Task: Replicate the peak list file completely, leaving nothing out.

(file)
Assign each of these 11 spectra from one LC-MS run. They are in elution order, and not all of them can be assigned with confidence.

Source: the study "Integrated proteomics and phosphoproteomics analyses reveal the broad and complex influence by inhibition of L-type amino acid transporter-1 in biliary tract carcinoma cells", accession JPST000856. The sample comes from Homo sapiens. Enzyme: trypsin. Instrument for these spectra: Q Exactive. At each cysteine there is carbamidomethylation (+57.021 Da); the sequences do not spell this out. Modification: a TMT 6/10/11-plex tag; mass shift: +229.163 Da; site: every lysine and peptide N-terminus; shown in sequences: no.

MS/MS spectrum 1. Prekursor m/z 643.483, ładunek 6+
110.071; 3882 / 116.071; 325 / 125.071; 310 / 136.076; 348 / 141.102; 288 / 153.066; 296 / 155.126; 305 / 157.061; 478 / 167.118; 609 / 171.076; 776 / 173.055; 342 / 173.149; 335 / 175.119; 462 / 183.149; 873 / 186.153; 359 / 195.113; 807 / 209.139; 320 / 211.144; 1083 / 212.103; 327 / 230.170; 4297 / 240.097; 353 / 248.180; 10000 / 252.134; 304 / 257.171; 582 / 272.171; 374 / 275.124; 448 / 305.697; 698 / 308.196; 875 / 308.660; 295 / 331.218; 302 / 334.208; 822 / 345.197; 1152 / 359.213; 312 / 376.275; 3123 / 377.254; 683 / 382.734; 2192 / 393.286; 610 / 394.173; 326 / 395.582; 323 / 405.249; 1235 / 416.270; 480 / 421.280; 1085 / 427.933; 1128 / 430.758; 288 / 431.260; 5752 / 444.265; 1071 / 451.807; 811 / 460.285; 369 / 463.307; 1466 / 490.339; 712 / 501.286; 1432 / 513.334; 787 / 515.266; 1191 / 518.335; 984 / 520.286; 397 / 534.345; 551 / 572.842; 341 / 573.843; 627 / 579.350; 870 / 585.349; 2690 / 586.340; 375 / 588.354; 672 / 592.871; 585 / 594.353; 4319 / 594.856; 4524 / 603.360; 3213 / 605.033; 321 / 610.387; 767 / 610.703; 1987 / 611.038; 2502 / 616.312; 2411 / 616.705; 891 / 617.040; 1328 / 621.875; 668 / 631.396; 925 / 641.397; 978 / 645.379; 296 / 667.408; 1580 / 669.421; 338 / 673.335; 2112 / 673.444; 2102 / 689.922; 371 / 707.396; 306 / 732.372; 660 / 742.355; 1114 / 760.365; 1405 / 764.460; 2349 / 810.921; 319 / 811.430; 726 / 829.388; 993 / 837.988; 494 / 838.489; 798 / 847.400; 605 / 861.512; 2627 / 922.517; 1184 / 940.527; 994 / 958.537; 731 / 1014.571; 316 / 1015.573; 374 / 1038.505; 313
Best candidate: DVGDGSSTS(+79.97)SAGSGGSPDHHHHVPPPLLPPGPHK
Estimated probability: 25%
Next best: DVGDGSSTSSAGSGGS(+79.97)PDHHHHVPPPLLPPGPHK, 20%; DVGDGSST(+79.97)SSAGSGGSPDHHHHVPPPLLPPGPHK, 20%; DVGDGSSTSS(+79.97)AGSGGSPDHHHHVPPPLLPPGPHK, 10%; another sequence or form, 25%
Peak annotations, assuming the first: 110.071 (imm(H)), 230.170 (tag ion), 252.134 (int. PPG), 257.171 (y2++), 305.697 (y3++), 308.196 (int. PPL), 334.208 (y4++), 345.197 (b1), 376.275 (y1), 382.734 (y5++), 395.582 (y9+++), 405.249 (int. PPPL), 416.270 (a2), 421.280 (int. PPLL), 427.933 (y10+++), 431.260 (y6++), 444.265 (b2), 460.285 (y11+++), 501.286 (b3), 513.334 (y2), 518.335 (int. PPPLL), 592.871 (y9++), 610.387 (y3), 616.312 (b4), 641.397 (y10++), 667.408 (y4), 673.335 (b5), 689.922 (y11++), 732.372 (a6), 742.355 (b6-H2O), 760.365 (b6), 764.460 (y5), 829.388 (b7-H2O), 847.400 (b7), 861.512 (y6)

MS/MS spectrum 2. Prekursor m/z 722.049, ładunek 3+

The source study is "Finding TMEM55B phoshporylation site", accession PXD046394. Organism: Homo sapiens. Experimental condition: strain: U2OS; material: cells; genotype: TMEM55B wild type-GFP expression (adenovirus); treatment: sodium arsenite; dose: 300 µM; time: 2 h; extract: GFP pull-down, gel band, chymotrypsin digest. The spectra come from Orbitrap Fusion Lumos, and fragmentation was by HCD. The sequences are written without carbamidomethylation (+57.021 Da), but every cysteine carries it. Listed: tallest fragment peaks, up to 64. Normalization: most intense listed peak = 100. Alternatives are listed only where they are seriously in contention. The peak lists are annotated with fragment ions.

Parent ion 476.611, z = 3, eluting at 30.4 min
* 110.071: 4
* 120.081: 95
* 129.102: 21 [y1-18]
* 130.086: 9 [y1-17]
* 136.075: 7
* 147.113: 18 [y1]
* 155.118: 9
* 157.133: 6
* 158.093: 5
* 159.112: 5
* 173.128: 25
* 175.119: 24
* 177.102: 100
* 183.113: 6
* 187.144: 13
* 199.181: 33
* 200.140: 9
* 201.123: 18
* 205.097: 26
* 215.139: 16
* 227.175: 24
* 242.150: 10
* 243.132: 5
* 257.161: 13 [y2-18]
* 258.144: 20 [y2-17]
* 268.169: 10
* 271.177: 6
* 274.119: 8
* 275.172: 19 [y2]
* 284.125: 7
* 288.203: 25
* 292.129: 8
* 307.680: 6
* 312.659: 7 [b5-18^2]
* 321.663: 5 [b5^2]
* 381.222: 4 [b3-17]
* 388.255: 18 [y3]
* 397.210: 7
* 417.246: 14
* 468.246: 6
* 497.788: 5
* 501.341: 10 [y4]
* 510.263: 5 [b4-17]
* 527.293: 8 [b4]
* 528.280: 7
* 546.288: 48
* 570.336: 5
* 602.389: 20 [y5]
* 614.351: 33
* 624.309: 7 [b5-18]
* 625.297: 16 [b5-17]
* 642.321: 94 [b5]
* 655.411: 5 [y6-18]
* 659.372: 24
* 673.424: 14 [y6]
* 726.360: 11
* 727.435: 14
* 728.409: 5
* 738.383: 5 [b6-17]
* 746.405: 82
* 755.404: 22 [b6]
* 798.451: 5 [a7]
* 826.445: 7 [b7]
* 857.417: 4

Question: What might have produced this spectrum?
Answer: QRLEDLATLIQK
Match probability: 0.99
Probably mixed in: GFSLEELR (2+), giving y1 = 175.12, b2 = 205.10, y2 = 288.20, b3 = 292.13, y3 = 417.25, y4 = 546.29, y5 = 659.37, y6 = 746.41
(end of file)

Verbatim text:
Assign each of these 11 spectra from one LC-MS run. They are in elution order, and not all of them can be assigned with confidence.

Source: the study "Integrated proteomics and phosphoproteomics analyses reveal the broad and complex influence by inhibition of L-type amino acid transporter-1 in biliary tract carcinoma cells", accession JPST000856. The sample comes from Homo sapiens. Enzyme: trypsin. Instrument for these spectra: Q Exactive. At each cysteine there is carbamidomethylation (+57.021 Da); the sequences do not spell this out. Modification: a TMT 6/10/11-plex tag; mass shift: +229.163 Da; site: every lysine and peptide N-terminus; shown in sequences: no.

MS/MS spectrum 1. Prekursor m/z 643.483, ładunek 6+
110.071; 3882 / 116.071; 325 / 125.071; 310 / 136.076; 348 / 141.102; 288 / 153.066; 296 / 155.126; 305 / 157.061; 478 / 167.118; 609 / 171.076; 776 / 173.055; 342 / 173.149; 335 / 175.119; 462 / 183.149; 873 / 186.153; 359 / 195.113; 807 / 209.139; 320 / 211.144; 1083 / 212.103; 327 / 230.170; 4297 / 240.097; 353 / 248.180; 10000 / 252.134; 304 / 257.171; 582 / 272.171; 374 / 275.124; 448 / 305.697; 698 / 308.196; 875 / 308.660; 295 / 331.218; 302 / 334.208; 822 / 345.197; 1152 / 359.213; 312 / 376.275; 3123 / 377.254; 683 / 382.734; 2192 / 393.286; 610 / 394.173; 326 / 395.582; 323 / 405.249; 1235 / 416.270; 480 / 421.280; 1085 / 427.933; 1128 / 430.758; 288 / 431.260; 5752 / 444.265; 1071 / 451.807; 811 / 460.285; 369 / 463.307; 1466 / 490.339; 712 / 501.286; 1432 / 513.334; 787 / 515.266; 1191 / 518.335; 984 / 520.286; 397 / 534.345; 551 / 572.842; 341 / 573.843; 627 / 579.350; 870 / 585.349; 2690 / 586.340; 375 / 588.354; 672 / 592.871; 585 / 594.353; 4319 / 594.856; 4524 / 603.360; 3213 / 605.033; 321 / 610.387; 767 / 610.703; 1987 / 611.038; 2502 / 616.312; 2411 / 616.705; 891 / 617.040; 1328 / 621.875; 668 / 631.396; 925 / 641.397; 978 / 645.379; 296 / 667.408; 1580 / 669.421; 338 / 673.335; 2112 / 673.444; 2102 / 689.922; 371 / 707.396; 306 / 732.372; 660 / 742.355; 1114 / 760.365; 1405 / 764.460; 2349 / 810.921; 319 / 811.430; 726 / 829.388; 993 / 837.988; 494 / 838.489; 798 / 847.400; 605 / 861.512; 2627 / 922.517; 1184 / 940.527; 994 / 958.537; 731 / 1014.571; 316 / 1015.573; 374 / 1038.505; 313
Best candidate: DVGDGSSTS(+79.97)SAGSGGSPDHHHHVPPPLLPPGPHK
Estimated probability: 25%
Next best: DVGDGSSTSSAGSGGS(+79.97)PDHHHHVPPPLLPPGPHK, 20%; DVGDGSST(+79.97)SSAGSGGSPDHHHHVPPPLLPPGPHK, 20%; DVGDGSSTSS(+79.97)AGSGGSPDHHHHVPPPLLPPGPHK, 10%; another sequence or form, 25%
Peak annotations, assuming the first: 110.071 (imm(H)), 230.170 (tag ion), 252.134 (int. PPG), 257.171 (y2++), 305.697 (y3++), 308.196 (int. PPL), 334.208 (y4++), 345.197 (b1), 376.275 (y1), 382.734 (y5++), 395.582 (y9+++), 405.249 (int. PPPL), 416.270 (a2), 421.280 (int. PPLL), 427.933 (y10+++), 431.260 (y6++), 444.265 (b2), 460.285 (y11+++), 501.286 (b3), 513.334 (y2), 518.335 (int. PPPLL), 592.871 (y9++), 610.387 (y3), 616.312 (b4), 641.397 (y10++), 667.408 (y4), 673.335 (b5), 689.922 (y11++), 732.372 (a6), 742.355 (b6-H2O), 760.365 (b6), 764.460 (y5), 829.388 (b7-H2O), 847.400 (b7), 861.512 (y6)

MS/MS spectrum 2. Prekursor m/z 722.049, ładunek 3+

The source study is "Finding TMEM55B phoshporylation site", accession PXD046394. Organism: Homo sapiens. Experimental condition: strain: U2OS; material: cells; genotype: TMEM55B wild type-GFP expression (adenovirus); treatment: sodium arsenite; dose: 300 µM; time: 2 h; extract: GFP pull-down, gel band, chymotrypsin digest. The spectra come from Orbitrap Fusion Lumos, and fragmentation was by HCD. The sequences are written without carbamidomethylation (+57.021 Da), but every cysteine carries it. Listed: tallest fragment peaks, up to 64. Normalization: most intense listed peak = 100. Alternatives are listed only where they are seriously in contention. The peak lists are annotated with fragment ions.

Parent ion 476.611, z = 3, eluting at 30.4 min
* 110.071: 4
* 120.081: 95
* 129.102: 21 [y1-18]
* 130.086: 9 [y1-17]
* 136.075: 7
* 147.113: 18 [y1]
* 155.118: 9
* 157.133: 6
* 158.093: 5
* 159.112: 5
* 173.128: 25
* 175.119: 24
* 177.102: 100
* 183.113: 6
* 187.144: 13
* 199.181: 33
* 200.140: 9
* 201.123: 18
* 205.097: 26
* 215.139: 16
* 227.175: 24
* 242.150: 10
* 243.132: 5
* 257.161: 13 [y2-18]
* 258.144: 20 [y2-17]
* 268.169: 10
* 271.177: 6
* 274.119: 8
* 275.172: 19 [y2]
* 284.125: 7
* 288.203: 25
* 292.129: 8
* 307.680: 6
* 312.659: 7 [b5-18^2]
* 321.663: 5 [b5^2]
* 381.222: 4 [b3-17]
* 388.255: 18 [y3]
* 397.210: 7
* 417.246: 14
* 468.246: 6
* 497.788: 5
* 501.341: 10 [y4]
* 510.263: 5 [b4-17]
* 527.293: 8 [b4]
* 528.280: 7
* 546.288: 48
* 570.336: 5
* 602.389: 20 [y5]
* 614.351: 33
* 624.309: 7 [b5-18]
* 625.297: 16 [b5-17]
* 642.321: 94 [b5]
* 655.411: 5 [y6-18]
* 659.372: 24
* 673.424: 14 [y6]
* 726.360: 11
* 727.435: 14
* 728.409: 5
* 738.383: 5 [b6-17]
* 746.405: 82
* 755.404: 22 [b6]
* 798.451: 5 [a7]
* 826.445: 7 [b7]
* 857.417: 4

Question: What might have produced this spectrum?
Answer: QRLEDLATLIQK
Match probability: 0.99
Probably mixed in: GFSLEELR (2+), giving y1 = 175.12, b2 = 205.10, y2 = 288.20, b3 = 292.13, y3 = 417.25, y4 = 546.29, y5 = 659.37, y6 = 746.41